We played a number of singing games:
- Three in the Middle
- Rig a Jig Jig
- Big Bootie (We discussed using a variety of work up games for skip counting and other applications. We also played a related drama game with all participants. Each one is an animal (or any other category) with an action. Say your animal and show the action two times--"bear bear" and then say someone else's two times "chicken chicken". Then, whoever is chicken says their animal twice followed by someone else's. All participants must maintain the steady beat throughout. If you mess up, you go to the end. Try to un-seat the person in the number one seat.)
- Chocolate (This is like Double Double. We used this game to explore four syllable words and made up new ways to play the game.)
- Mirror Movement
- Flocking (This video shows the basic concept. We did it in groups of four in diamond shapes. The person at the front does the movement for the rest to copy. If that person turns 90 degrees to the right, that places a new person at the front who, of course, becomes the new leader. In the video they do this with a bunch of people and turn 180 degrees. We played slow music in the background for this activity and the previous one.)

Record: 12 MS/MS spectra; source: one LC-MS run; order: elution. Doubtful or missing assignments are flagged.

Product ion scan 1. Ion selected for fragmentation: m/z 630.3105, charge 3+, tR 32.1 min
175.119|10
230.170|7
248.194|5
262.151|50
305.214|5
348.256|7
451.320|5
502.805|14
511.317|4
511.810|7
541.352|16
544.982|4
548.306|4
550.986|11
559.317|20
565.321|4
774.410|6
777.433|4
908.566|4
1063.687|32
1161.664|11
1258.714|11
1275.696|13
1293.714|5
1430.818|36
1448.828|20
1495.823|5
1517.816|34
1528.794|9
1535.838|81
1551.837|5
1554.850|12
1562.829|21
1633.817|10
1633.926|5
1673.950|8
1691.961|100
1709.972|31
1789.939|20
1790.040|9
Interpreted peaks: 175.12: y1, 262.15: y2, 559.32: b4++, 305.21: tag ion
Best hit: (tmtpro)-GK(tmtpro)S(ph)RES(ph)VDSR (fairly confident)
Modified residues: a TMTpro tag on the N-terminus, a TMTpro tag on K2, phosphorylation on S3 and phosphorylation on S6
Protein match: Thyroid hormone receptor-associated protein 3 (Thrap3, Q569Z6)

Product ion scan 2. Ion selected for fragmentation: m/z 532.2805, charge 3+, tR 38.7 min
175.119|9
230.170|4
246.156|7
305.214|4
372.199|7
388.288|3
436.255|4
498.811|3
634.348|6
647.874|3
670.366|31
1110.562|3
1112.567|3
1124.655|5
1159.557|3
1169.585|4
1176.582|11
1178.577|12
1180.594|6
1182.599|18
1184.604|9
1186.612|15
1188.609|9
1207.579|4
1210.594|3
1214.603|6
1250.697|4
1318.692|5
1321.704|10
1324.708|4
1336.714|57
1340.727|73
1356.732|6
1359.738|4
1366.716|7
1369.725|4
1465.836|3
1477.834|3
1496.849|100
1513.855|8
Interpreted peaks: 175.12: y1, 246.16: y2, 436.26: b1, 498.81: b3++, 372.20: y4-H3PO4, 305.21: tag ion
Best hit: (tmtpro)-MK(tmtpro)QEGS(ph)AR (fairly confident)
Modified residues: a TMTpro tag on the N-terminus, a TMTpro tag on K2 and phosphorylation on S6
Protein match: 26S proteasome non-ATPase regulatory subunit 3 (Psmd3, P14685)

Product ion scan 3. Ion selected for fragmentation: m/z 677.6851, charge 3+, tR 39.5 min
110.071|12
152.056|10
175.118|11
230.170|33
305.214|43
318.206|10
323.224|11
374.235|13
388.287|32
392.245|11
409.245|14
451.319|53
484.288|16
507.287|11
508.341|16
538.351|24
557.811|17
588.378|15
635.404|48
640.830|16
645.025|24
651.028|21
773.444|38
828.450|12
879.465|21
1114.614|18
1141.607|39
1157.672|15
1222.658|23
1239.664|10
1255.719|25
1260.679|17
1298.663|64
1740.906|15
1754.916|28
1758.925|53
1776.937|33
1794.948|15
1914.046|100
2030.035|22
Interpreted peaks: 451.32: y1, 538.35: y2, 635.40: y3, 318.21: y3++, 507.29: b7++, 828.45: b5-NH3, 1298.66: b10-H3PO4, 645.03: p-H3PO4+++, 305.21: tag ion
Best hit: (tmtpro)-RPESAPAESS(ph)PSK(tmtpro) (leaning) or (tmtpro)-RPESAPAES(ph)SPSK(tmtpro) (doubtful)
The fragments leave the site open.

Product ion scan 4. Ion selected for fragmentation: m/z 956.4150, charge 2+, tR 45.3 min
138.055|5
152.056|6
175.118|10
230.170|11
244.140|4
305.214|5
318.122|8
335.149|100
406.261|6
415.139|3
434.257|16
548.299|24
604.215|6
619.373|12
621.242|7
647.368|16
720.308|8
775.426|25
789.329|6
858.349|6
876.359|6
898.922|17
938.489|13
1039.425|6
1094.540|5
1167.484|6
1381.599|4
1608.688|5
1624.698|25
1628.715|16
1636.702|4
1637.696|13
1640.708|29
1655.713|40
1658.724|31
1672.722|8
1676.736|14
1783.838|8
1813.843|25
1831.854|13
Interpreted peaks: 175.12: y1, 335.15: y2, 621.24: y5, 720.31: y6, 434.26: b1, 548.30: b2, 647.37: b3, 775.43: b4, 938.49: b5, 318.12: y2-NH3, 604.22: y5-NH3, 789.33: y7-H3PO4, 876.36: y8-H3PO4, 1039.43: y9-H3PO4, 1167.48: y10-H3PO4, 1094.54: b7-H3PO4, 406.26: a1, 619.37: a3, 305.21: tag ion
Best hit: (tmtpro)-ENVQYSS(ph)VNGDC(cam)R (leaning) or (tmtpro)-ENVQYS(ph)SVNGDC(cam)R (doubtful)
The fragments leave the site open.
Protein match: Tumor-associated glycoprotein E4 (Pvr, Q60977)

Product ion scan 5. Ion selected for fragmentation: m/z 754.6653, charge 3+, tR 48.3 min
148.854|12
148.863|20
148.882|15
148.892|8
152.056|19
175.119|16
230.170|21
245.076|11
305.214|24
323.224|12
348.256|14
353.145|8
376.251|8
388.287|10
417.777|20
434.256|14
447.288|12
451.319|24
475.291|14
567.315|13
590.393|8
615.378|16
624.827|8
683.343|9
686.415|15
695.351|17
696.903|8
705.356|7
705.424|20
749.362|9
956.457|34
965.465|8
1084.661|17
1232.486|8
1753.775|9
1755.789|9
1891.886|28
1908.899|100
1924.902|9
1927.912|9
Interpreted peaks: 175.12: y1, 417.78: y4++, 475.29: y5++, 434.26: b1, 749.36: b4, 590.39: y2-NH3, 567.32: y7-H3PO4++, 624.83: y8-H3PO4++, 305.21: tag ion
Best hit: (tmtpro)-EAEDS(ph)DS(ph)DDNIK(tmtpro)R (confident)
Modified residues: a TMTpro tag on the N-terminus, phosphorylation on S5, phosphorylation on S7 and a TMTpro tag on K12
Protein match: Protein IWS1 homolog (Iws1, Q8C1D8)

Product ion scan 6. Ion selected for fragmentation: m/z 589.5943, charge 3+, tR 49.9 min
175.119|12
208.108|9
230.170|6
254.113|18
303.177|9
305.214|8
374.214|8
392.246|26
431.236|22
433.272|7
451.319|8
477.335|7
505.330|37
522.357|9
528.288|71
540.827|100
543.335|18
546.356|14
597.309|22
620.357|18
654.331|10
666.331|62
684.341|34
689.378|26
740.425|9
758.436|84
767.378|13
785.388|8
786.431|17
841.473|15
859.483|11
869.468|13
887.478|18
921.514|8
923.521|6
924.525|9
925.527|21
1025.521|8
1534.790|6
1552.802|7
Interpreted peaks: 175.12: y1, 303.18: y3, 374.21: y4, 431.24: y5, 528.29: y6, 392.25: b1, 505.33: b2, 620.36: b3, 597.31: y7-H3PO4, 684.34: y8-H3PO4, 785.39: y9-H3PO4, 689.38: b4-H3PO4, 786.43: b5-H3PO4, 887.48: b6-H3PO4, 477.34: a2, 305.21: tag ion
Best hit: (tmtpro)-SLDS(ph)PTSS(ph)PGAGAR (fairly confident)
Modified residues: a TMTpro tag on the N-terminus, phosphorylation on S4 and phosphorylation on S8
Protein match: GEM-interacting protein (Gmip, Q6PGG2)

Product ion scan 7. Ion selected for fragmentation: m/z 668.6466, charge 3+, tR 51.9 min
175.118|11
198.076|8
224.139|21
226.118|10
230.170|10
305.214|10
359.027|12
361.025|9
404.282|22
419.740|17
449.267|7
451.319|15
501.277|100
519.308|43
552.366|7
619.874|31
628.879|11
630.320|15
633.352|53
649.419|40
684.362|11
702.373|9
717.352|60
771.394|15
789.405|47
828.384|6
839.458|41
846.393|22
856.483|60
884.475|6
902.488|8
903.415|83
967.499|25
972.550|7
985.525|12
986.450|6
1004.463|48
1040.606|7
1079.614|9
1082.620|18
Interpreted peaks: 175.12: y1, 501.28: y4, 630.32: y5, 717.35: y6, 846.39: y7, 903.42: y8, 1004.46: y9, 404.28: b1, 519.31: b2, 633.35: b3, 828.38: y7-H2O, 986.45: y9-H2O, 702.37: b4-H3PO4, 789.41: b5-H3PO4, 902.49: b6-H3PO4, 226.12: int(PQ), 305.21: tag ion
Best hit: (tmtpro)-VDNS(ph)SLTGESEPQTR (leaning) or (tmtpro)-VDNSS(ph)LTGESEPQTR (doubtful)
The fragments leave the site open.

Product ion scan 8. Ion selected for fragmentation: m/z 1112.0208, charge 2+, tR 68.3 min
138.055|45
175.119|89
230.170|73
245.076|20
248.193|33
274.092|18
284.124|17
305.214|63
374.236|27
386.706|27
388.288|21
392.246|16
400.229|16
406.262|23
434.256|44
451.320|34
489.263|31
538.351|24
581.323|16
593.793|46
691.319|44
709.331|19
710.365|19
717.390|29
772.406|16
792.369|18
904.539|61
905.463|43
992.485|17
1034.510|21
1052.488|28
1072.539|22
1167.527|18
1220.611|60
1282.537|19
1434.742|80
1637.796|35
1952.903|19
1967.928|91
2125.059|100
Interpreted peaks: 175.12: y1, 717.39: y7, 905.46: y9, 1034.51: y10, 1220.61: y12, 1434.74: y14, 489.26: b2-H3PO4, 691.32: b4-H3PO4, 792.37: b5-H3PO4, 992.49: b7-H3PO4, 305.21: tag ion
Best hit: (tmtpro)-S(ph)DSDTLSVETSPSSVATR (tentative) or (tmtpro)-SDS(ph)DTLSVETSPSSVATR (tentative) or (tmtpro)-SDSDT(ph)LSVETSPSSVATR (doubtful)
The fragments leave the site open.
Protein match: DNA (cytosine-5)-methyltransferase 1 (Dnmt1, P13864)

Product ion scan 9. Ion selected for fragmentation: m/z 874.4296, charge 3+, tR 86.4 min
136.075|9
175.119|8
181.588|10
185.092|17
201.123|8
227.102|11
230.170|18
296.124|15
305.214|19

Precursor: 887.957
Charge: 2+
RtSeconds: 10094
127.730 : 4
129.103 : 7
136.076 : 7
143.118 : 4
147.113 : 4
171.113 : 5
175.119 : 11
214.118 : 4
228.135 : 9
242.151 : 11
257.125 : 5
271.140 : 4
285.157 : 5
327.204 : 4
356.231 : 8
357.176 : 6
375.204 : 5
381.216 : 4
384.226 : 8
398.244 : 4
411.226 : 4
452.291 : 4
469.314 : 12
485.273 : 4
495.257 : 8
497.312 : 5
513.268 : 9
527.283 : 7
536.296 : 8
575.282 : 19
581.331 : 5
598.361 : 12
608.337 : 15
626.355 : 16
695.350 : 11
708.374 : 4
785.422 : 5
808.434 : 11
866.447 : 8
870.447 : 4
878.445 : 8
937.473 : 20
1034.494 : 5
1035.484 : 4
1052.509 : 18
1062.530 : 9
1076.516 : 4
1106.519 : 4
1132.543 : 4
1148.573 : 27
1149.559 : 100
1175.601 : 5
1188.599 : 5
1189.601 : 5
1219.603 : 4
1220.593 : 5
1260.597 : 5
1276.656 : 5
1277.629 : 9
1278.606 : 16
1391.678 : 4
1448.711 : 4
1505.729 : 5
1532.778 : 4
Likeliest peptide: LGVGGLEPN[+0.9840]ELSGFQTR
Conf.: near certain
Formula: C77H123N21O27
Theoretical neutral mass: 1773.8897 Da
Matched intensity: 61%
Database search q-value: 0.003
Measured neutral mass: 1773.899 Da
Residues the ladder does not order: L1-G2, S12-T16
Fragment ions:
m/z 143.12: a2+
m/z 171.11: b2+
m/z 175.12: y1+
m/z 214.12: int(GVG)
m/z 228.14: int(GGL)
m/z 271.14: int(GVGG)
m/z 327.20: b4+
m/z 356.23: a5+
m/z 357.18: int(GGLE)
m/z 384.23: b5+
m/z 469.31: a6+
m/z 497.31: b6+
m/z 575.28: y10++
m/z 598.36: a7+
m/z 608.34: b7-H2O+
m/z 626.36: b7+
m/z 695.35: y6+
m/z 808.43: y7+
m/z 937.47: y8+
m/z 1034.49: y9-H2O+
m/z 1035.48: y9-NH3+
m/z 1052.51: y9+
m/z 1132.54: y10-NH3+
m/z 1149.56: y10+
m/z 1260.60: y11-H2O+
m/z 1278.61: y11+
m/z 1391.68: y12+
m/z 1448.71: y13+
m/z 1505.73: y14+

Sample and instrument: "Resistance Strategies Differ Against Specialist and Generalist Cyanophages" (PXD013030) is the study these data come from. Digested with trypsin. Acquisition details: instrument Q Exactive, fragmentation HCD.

After that, we discussed forward planning. Basically, the idea is that when you have an engaging and complex activity like the flocking activity we did earlier, you can take that to your curriculum guide and see if there is some place it could fit (as opposed to backwards planning where you start with the curriculum standard and work backwards and find an authentic activity to use in order to teach the concept or skill. I recommend reciprocal planning where you work forwards AND backwards). We explored the ELA core to see if there were reading and writing standards that could be addressed somehow through the use of flocking--by adding something to or extending the flocking movement activity to include text.
Finally, we tried the Habitats lesson for music, art, ELA, and science integration.